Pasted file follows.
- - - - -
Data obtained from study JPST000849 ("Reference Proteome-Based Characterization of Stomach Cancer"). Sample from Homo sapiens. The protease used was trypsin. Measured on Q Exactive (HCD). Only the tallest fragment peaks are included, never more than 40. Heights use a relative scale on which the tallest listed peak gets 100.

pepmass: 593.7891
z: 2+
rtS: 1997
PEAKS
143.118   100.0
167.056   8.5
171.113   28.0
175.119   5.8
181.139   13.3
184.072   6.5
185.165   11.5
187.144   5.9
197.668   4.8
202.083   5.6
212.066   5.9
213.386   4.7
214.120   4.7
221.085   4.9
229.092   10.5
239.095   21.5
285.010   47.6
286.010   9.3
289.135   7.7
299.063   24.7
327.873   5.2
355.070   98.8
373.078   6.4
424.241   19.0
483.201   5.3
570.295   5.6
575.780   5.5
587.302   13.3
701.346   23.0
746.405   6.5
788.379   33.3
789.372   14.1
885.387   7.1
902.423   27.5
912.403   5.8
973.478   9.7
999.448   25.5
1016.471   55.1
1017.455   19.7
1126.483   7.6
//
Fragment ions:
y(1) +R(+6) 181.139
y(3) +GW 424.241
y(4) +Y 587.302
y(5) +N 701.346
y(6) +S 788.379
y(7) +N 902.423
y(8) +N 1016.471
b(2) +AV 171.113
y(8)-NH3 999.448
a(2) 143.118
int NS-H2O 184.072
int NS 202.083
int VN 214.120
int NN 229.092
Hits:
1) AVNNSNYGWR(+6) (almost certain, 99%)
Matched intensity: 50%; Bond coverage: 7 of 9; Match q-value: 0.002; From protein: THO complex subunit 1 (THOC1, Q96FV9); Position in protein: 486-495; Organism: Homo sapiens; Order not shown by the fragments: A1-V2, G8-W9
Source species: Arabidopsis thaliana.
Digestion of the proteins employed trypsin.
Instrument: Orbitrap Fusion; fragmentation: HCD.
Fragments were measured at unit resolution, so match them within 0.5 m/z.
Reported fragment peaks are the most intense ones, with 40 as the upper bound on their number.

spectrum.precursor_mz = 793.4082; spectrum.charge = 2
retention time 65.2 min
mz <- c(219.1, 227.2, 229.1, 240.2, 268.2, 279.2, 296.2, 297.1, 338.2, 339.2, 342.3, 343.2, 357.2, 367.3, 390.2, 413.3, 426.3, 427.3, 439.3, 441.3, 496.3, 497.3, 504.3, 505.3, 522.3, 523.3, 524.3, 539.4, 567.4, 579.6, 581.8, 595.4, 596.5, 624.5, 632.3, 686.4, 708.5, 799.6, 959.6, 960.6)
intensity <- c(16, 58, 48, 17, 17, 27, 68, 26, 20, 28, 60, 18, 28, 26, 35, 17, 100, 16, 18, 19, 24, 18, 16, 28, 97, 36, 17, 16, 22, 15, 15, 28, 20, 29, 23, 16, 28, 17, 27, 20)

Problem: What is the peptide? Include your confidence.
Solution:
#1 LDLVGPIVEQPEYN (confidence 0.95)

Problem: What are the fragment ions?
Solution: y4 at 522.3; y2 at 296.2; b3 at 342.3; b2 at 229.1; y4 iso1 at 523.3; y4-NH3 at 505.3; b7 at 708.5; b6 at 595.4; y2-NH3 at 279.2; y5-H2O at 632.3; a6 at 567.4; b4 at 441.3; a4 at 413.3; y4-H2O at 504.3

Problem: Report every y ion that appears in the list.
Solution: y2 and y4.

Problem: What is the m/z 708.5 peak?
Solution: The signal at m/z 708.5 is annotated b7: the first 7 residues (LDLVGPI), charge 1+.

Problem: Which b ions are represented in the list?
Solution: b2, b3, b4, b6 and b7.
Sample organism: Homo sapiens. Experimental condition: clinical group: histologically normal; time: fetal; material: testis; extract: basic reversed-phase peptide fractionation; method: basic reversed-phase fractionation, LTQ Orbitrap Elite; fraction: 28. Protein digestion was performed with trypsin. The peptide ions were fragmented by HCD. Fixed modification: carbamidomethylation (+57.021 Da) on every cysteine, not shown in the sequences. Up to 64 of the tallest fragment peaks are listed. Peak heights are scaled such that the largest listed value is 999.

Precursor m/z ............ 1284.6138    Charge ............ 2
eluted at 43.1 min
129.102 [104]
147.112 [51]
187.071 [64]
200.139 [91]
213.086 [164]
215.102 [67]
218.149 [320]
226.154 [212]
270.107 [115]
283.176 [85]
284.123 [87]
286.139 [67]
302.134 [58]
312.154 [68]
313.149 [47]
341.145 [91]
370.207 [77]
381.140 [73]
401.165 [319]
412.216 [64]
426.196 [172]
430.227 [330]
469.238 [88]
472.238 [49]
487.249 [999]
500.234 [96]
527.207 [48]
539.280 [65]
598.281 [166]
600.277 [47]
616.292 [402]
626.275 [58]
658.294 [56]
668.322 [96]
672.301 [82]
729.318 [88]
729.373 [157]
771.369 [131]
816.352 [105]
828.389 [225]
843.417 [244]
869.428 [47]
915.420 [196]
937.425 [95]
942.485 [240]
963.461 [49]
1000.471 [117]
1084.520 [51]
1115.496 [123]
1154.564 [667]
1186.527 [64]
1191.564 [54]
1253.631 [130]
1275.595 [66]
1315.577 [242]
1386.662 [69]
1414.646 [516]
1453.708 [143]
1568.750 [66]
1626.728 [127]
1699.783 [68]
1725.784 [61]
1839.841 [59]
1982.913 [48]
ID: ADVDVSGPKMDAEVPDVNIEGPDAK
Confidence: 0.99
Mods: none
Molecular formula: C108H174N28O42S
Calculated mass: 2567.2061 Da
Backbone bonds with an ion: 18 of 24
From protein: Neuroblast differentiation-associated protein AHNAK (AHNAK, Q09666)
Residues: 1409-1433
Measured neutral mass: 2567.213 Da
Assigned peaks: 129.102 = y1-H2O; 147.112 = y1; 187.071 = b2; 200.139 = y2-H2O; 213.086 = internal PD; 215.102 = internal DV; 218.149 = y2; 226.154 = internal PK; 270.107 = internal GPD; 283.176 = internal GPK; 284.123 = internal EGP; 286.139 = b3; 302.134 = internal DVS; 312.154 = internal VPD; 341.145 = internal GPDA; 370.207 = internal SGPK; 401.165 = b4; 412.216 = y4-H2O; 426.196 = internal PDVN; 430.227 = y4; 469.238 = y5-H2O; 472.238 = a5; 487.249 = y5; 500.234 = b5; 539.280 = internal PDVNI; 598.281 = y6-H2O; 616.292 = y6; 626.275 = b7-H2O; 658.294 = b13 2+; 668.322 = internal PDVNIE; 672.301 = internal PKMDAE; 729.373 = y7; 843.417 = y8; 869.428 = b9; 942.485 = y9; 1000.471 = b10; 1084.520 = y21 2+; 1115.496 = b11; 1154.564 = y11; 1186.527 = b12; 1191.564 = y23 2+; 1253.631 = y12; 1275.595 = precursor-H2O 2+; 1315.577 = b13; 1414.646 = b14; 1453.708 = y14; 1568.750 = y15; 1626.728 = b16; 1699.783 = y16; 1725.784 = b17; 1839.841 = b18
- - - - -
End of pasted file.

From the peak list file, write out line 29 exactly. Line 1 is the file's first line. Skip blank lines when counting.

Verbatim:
424.241   19.0